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Sorting numbers in a csv file. RRS feed

  • Question

  • Hi,

    I am trying to sort a small csv file that looks like this:

    Head1,Head2

    A1,23

    A2,56

    A78,3

    B3,78

    D1,1

    ........Using the code below (found online), the sorting places number 3 before number 23.

    I understand this is because we are dealing with strings.

    So, how can I modify the code below to correct this.

    Thank you for your assistance.

    regards

    Francesco C

     static void Main(string[] args)
                {
                // Create the IEnumerable data source  
                string[] lines = System.IO.File.ReadAllLines("F:\\sheet1.csv");
    
                // Create the query. Put field 2 first, then  
                // reverse and combine fields 0 and 1 from the old field  
                IEnumerable<string> query =from line in lines
                    let x = line.Split(',')
                    orderby x[1]
                   select x[0]+","+(x[1]);
    
                // Execute the query and write out the new file. Note that WriteAllLines  
                // takes a string[], so ToArray is called on the query.  
                System.IO.File.WriteAllLines("F:\\sheet2.csv",query.ToArray());
    
                Console.WriteLine("sheet2.csv written to disk. Press any key to exit");
                Console.ReadKey();
                }

    Saturday, January 11, 2020 3:47 PM

Answers

  • instead of

    orderby x[1]

    use

    orderby int.Parse(x[1])

    This converts the string into integer and sorts by the value of the integer.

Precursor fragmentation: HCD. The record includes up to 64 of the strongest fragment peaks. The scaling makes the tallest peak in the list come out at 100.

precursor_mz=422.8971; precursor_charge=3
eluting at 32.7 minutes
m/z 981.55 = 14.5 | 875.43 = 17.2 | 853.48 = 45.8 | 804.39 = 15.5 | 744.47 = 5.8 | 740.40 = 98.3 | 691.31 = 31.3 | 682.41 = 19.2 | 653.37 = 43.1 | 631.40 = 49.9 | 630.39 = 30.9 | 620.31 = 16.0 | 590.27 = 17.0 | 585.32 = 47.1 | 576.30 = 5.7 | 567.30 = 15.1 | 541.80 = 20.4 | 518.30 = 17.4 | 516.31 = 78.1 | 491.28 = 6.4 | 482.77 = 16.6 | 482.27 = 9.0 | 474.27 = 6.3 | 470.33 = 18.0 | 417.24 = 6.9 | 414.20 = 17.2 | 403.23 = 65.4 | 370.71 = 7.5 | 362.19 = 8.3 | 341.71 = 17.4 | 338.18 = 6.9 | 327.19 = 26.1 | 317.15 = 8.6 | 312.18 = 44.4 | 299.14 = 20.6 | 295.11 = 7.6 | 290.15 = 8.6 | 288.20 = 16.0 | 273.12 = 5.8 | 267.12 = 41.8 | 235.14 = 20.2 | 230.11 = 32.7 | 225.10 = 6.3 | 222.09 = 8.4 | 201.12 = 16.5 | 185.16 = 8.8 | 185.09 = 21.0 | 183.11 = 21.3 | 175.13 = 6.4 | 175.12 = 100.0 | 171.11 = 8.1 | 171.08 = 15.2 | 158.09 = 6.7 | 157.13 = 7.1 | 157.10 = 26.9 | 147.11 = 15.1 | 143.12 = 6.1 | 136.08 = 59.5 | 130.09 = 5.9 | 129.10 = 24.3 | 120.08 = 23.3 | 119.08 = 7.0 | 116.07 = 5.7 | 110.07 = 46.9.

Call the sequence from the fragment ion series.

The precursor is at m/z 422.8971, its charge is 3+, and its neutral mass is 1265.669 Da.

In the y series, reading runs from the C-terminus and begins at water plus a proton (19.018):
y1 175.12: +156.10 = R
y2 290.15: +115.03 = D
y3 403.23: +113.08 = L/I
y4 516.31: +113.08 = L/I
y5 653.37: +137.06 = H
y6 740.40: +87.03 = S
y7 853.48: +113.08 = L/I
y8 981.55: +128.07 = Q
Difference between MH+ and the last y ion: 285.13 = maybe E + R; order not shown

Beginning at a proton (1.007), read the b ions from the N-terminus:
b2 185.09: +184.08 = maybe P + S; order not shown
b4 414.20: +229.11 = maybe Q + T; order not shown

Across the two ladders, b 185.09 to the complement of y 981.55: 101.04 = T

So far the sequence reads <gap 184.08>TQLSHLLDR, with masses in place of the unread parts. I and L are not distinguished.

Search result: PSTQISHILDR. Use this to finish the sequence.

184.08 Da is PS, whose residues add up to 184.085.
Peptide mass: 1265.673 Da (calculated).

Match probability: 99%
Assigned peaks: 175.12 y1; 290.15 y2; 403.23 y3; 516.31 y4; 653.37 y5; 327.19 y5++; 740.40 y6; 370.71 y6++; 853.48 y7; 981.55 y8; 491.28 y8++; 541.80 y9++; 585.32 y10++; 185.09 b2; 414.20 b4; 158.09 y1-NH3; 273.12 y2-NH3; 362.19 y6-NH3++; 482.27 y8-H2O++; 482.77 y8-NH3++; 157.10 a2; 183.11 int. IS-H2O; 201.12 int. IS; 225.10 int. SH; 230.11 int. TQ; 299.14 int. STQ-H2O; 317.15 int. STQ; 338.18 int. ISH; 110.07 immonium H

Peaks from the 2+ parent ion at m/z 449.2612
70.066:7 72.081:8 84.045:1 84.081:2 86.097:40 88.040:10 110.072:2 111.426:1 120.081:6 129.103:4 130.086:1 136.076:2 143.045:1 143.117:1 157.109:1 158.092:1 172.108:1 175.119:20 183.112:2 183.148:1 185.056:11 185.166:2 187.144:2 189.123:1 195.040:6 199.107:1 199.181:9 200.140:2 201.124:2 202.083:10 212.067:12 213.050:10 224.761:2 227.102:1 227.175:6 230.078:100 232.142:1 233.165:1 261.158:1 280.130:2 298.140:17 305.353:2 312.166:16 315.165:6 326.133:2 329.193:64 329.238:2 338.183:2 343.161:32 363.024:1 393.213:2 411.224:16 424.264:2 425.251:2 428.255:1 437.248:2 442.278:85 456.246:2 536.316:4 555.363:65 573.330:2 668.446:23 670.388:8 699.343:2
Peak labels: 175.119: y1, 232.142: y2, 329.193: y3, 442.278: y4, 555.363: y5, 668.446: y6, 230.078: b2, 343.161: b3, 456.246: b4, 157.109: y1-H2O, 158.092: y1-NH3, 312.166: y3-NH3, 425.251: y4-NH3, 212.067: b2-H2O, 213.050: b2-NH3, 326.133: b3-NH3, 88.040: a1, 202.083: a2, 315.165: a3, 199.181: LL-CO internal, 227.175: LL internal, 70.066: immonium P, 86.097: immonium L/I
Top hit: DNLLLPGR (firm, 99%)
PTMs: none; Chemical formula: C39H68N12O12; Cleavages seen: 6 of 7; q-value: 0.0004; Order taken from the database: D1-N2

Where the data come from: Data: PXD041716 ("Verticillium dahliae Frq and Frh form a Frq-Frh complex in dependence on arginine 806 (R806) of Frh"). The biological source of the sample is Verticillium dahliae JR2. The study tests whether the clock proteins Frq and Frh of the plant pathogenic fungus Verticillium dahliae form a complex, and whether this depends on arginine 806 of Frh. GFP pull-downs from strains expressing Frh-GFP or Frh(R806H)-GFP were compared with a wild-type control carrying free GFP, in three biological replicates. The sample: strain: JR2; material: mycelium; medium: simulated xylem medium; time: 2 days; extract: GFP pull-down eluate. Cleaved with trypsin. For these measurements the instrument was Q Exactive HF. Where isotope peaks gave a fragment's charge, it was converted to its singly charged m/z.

It will only work if all the lines contains values that are integers, you will get an error if a line contains something else in position [1]. In particular, be careful with the header line ("Head2") -- you will want to skip this line and leave it at the top of the file, not sort it.

    from line in lines.Skip(1) ...



    Saturday, January 11, 2020 4:34 PM

All replies

  • instead of

    orderby x[1]

    use

    orderby int.Parse(x[1])

    This converts the string into integer and sorts by the value of the integer.

    It will only work if all the lines contains values that are integers, you will get an error if a line contains something else in position [1]. In particular, be careful with the header line ("Head2") -- you will want to skip this line and leave it at the top of the file, not sort it.

    from line in lines.Skip(1) ...



    Saturday, January 11, 2020 4:34 PM

  • I am trying to sort a small csv file that looks like this:

    Head1,Head2

    A1,23

    A2,56

    A78,3

    B3,78

    D1,1

    ........Using the code below (found online), the sorting places number 3 before number 23.

    I understand this is because we are dealing with strings.

    So, how can I modify the code below to correct this.


    When asking about sorting you should specify *exactly* how you want the file 
    sorted.

    What column(s) or fields contain the key on which the file is to be sorted?
    I assume you are trying to sort on the second "field".

    Is there a major and a minor key, or just a major key? i.e. - Does the order
    of lines matter in the case of equal keys?

    Is this a sort which includes alpha characters or just numeric?

    Is it to be in ascending order or descending?

    Do you want it sorted in string order or true numeric order?

    >the sorting places number 3 before number 23.

    Why is that an issue? That is the normal sequence of ordered numerics.
    The value 3 is less than the value 23 so of course it will usually
    occur in that order when sorting numbers.

    By contrast, a string sort will usually compare character by character from left 
    to right until a mismatch is found at which point the order has been determined.
    The ordinal value of those characters determines which string is greater or
    lesser than the other. So when comparing "3" and "21" the ascending order
    will be "21" followed by "3", as "2" is less than "3".

    - Wayne